Fiat plans for Chrysler will scrap the US automaker's long-held plans for its brands outside North America with the exception of Jeep, people with direct knowledge of the plan have said.

Fiat CEO Sergio Marchionne is set to brief analysts and reporters on Wednesday on plans that the Italian automaker has been developing for Chrysler after taking management control as part of a restructuring arranged and funded by the Obama administration.

A Chrysler spokeswoman declined to comment to Reuters on the pending product announcements. "It will be comprehensive," she said of the briefing scheduled to include Marchionne and Chrysler chairman Bob Kidder.

The centerpiece of the five-hour presentation by Fiat and Chrysler executives will focus on plans to bring new fuel-efficient models to the US market using Fiat-developed engine technology, anonymous sources told the news agency.

That will include plans to introduce Fiat's fuel-saving MultiAir engine technology to Chrysler vehicles fulfilling the Italian automaker's promise to provide such new technology in return for its 20% stake.

The sources told Reuters other elements of the Fiat plans for Chrysler would reflect a recognition that the automaker cannot be made viable with only minor changes to its past strategy for its three brands, Chrysler, Jeep and Dodge.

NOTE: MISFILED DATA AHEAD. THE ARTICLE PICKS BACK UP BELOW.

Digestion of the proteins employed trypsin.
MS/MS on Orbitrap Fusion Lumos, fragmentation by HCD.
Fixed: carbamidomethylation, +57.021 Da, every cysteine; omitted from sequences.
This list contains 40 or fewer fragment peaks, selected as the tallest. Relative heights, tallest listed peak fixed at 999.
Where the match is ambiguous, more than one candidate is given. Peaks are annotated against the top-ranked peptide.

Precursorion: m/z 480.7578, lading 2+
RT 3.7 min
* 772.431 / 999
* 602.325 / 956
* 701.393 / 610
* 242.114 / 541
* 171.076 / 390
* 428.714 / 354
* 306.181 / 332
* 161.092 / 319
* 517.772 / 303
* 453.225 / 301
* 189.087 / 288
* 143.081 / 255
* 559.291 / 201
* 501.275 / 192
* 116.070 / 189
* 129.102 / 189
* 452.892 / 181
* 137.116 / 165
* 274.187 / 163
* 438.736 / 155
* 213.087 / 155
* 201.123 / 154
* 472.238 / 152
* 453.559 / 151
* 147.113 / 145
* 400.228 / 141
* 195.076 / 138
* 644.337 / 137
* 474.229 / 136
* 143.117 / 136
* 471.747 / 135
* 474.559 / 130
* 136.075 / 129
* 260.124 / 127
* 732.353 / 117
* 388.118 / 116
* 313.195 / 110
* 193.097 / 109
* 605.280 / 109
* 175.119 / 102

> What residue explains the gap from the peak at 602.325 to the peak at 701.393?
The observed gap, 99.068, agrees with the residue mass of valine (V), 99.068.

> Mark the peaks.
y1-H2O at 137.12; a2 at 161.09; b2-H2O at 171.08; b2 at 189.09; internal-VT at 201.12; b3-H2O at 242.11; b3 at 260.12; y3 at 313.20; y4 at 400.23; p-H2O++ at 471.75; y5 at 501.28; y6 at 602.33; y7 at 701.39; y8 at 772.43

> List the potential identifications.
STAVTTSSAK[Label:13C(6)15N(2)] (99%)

That would mean Jeep remaining an international brand because of the strong name recognition it commands and being more heavily promoted in emerging markets such as Brazil, one of the sources said.

Chrysler's pickup truck line-up was recently rebadged as Ram, leaving Dodge as a niche offering and one of the elements of this week's product plans will be discussion of bringing an electric car to that brand, a source said.

Chrysler would will be integrated into Fiat's own Lancia brand with shared vehicle platforms and the attempt to build it up as a separate brand outside North America would be abandoned, the sources added.

Fiat is not expected to announce plans to spare Chrysler plants already scheduled to close, the sources also said.

Cost-saving measures would include Fiat taking over development of the rear drive platform that would have provided the underpinnings for a new Chrysler 300C, the sources said.

Fiat would thus be able to save several hundred million dollars by scrapping its own parallel development effort.

The new shared platform would be used for Lancia's Thesis model.

Fiat's Alfa Romeo brand would also take a Chrysler SUV platform, the sources said.